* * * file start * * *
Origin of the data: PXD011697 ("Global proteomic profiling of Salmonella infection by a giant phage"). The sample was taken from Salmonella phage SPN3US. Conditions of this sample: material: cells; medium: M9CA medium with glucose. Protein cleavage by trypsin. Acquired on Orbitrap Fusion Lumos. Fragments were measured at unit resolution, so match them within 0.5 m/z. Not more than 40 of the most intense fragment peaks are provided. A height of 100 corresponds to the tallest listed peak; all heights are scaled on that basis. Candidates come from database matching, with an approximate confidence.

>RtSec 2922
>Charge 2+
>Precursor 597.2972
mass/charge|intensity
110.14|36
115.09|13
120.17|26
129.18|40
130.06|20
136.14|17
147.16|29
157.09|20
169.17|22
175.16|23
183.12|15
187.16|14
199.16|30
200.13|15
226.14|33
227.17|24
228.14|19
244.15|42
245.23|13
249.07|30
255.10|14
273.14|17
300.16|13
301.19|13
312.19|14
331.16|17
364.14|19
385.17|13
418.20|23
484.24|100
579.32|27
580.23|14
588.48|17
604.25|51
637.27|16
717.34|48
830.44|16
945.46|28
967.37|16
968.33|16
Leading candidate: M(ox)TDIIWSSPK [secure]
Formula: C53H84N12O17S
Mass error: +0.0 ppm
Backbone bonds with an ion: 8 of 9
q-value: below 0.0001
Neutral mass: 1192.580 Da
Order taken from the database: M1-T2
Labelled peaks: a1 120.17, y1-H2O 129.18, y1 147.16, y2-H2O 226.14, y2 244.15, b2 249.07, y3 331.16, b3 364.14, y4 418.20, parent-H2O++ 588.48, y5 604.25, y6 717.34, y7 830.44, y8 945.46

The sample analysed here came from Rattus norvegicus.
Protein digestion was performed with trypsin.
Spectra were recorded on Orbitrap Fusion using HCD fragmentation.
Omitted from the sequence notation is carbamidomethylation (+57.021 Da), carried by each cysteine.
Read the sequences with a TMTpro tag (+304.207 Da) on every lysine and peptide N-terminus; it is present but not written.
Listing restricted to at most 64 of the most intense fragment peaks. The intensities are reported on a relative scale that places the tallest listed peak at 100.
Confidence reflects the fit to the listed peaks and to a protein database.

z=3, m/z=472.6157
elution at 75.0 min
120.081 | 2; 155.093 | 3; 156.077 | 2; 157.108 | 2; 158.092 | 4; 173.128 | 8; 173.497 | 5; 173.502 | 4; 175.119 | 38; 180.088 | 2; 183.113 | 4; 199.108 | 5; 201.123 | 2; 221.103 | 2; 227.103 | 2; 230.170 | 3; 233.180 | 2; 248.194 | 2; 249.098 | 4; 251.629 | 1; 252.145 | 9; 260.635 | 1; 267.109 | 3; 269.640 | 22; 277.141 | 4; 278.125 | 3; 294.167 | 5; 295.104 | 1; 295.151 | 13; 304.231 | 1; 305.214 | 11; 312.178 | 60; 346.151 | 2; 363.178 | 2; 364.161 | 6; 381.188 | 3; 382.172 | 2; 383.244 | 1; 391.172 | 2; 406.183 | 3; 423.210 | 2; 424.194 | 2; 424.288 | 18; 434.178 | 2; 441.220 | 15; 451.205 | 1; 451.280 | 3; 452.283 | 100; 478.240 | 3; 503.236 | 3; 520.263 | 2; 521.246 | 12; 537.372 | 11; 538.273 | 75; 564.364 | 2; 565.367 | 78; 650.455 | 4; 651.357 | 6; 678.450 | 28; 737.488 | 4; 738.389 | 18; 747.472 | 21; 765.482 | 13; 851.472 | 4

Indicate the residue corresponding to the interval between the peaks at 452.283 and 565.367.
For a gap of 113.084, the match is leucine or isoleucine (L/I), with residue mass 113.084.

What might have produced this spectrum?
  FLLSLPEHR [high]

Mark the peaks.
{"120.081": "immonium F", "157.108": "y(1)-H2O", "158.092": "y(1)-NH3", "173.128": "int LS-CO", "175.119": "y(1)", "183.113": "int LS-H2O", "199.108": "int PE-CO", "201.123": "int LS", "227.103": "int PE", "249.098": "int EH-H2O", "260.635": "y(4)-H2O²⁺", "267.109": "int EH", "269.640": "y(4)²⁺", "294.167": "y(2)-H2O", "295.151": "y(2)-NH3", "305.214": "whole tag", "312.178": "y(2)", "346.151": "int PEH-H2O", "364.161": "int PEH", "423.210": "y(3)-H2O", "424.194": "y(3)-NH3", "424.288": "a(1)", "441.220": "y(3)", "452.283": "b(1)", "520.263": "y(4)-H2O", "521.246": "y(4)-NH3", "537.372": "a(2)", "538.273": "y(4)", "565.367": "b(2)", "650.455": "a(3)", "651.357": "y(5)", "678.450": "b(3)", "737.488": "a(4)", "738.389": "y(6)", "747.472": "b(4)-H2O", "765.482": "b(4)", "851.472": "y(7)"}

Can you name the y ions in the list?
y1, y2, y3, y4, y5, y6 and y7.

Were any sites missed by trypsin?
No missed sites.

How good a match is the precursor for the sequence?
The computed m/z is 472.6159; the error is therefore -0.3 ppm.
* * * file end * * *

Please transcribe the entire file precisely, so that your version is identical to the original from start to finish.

Origin of the data: PXD011697 ("Global proteomic profiling of Salmonella infection by a giant phage"). The sample was taken from Salmonella phage SPN3US. Conditions of this sample: material: cells; medium: M9CA medium with glucose. Protein cleavage by trypsin. Acquired on Orbitrap Fusion Lumos. Fragments were measured at unit resolution, so match them within 0.5 m/z. Not more than 40 of the most intense fragment peaks are provided. A height of 100 corresponds to the tallest listed peak; all heights are scaled on that basis. Candidates come from database matching, with an approximate confidence.

>RtSec 2922
>Charge 2+
>Precursor 597.2972
mass/charge|intensity
110.14|36
115.09|13
120.17|26
129.18|40
130.06|20
136.14|17
147.16|29
157.09|20
169.17|22
175.16|23
183.12|15
187.16|14
199.16|30
200.13|15
226.14|33
227.17|24
228.14|19
244.15|42
245.23|13
249.07|30
255.10|14
273.14|17
300.16|13
301.19|13
312.19|14
331.16|17
364.14|19
385.17|13
418.20|23
484.24|100
579.32|27
580.23|14
588.48|17
604.25|51
637.27|16
717.34|48
830.44|16
945.46|28
967.37|16
968.33|16
Leading candidate: M(ox)TDIIWSSPK [secure]
Formula: C53H84N12O17S
Mass error: +0.0 ppm
Backbone bonds with an ion: 8 of 9
q-value: below 0.0001
Neutral mass: 1192.580 Da
Order taken from the database: M1-T2
Labelled peaks: a1 120.17, y1-H2O 129.18, y1 147.16, y2-H2O 226.14, y2 244.15, b2 249.07, y3 331.16, b3 364.14, y4 418.20, parent-H2O++ 588.48, y5 604.25, y6 717.34, y7 830.44, y8 945.46

The sample analysed here came from Rattus norvegicus.
Protein digestion was performed with trypsin.
Spectra were recorded on Orbitrap Fusion using HCD fragmentation.
Omitted from the sequence notation is carbamidomethylation (+57.021 Da), carried by each cysteine.
Read the sequences with a TMTpro tag (+304.207 Da) on every lysine and peptide N-terminus; it is present but not written.
Listing restricted to at most 64 of the most intense fragment peaks. The intensities are reported on a relative scale that places the tallest listed peak at 100.
Confidence reflects the fit to the listed peaks and to a protein database.

z=3, m/z=472.6157
elution at 75.0 min
120.081 | 2; 155.093 | 3; 156.077 | 2; 157.108 | 2; 158.092 | 4; 173.128 | 8; 173.497 | 5; 173.502 | 4; 175.119 | 38; 180.088 | 2; 183.113 | 4; 199.108 | 5; 201.123 | 2; 221.103 | 2; 227.103 | 2; 230.170 | 3; 233.180 | 2; 248.194 | 2; 249.098 | 4; 251.629 | 1; 252.145 | 9; 260.635 | 1; 267.109 | 3; 269.640 | 22; 277.141 | 4; 278.125 | 3; 294.167 | 5; 295.104 | 1; 295.151 | 13; 304.231 | 1; 305.214 | 11; 312.178 | 60; 346.151 | 2; 363.178 | 2; 364.161 | 6; 381.188 | 3; 382.172 | 2; 383.244 | 1; 391.172 | 2; 406.183 | 3; 423.210 | 2; 424.194 | 2; 424.288 | 18; 434.178 | 2; 441.220 | 15; 451.205 | 1; 451.280 | 3; 452.283 | 100; 478.240 | 3; 503.236 | 3; 520.263 | 2; 521.246 | 12; 537.372 | 11; 538.273 | 75; 564.364 | 2; 565.367 | 78; 650.455 | 4; 651.357 | 6; 678.450 | 28; 737.488 | 4; 738.389 | 18; 747.472 | 21; 765.482 | 13; 851.472 | 4

Indicate the residue corresponding to the interval between the peaks at 452.283 and 565.367.
For a gap of 113.084, the match is leucine or isoleucine (L/I), with residue mass 113.084.

What might have produced this spectrum?
  FLLSLPEHR [high]

Mark the peaks.
{"120.081": "immonium F", "157.108": "y(1)-H2O", "158.092": "y(1)-NH3", "173.128": "int LS-CO", "175.119": "y(1)", "183.113": "int LS-H2O", "199.108": "int PE-CO", "201.123": "int LS", "227.103": "int PE", "249.098": "int EH-H2O", "260.635": "y(4)-H2O²⁺", "267.109": "int EH", "269.640": "y(4)²⁺", "294.167": "y(2)-H2O", "295.151": "y(2)-NH3", "305.214": "whole tag", "312.178": "y(2)", "346.151": "int PEH-H2O", "364.161": "int PEH", "423.210": "y(3)-H2O", "424.194": "y(3)-NH3", "424.288": "a(1)", "441.220": "y(3)", "452.283": "b(1)", "520.263": "y(4)-H2O", "521.246": "y(4)-NH3", "537.372": "a(2)", "538.273": "y(4)", "565.367": "b(2)", "650.455": "a(3)", "651.357": "y(5)", "678.450": "b(3)", "737.488": "a(4)", "738.389": "y(6)", "747.472": "b(4)-H2O", "765.482": "b(4)", "851.472": "y(7)"}

Can you name the y ions in the list?
y1, y2, y3, y4, y5, y6 and y7.

Were any sites missed by trypsin?
No missed sites.

How good a match is the precursor for the sequence?
The computed m/z is 472.6159; the error is therefore -0.3 ppm.